An effective governance mechanism is of paramount importance for water management and water use efficiency. The issue of governance is multidimensional, encompassing social, economic, political, and legal institutions, and supported by a responsive policy framework to ensure sustainability and water use efficiency.
Governance of the water sector is complex, involving actors beyond the water sector. They frequently have contradicting interests and responsibilities, culminating in sub optimal choices from sustainability and efficiency perspective. The actors could include national governments, local governments, river basin authorities, representatives of indigenous people, consumer bodies, farmer bodies, energy companies, other private companies, etc. A sound regulatory framework is essential for effective stake holder coordination.
Overexploitation of water resources, coupled with lack of adequate planning initiatives, legal framework and governance mechanism, has resulted in unsustainable water resource management practices in many regions of the world. Indiscriminate use of water by stakeholders is attributable to distorted sectoral policies, such as irrigation subsidies and low water tariffs. Since most key sectors are water dependent, inter sectoral policy implications assume significance. For instance, energy subsidies and improper pricing could lead to over exploitation of ground water for irrigation. Win - win policies for interlinked sectors should be devised after evaluating the sectoral implications in its entirety, together with good governance practices at micro, meso and macro levels. Pricing of water is one of the key components of good governance and water resource management.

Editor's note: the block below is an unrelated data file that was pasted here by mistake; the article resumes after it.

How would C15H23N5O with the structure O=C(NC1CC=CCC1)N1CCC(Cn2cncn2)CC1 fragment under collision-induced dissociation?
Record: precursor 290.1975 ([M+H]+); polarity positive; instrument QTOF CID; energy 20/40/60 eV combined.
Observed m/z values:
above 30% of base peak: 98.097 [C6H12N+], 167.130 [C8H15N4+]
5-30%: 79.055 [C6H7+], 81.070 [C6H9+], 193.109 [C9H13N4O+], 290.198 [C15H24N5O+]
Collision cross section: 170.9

The policy frame work for water governance should consider integrating the region's customary practices. Participatory management processes should be encouraged, recognising the social, economic and cultural characteristics of the community. Effective enforcement is the key to successful governance and the administrative system of the country should have adequate capacity to enforce laws, legislations and acts.
Ideally, water management should work through voluntary cooperation among users, but the competing agendas of water users can lead to conflicts, requiring formal rules, regulations, controls and incentives to define user rights and responsibilities. These constitute the elements of good water governance, steering the overall water management process.
Dr Girija Bharat is Fellow at TERI.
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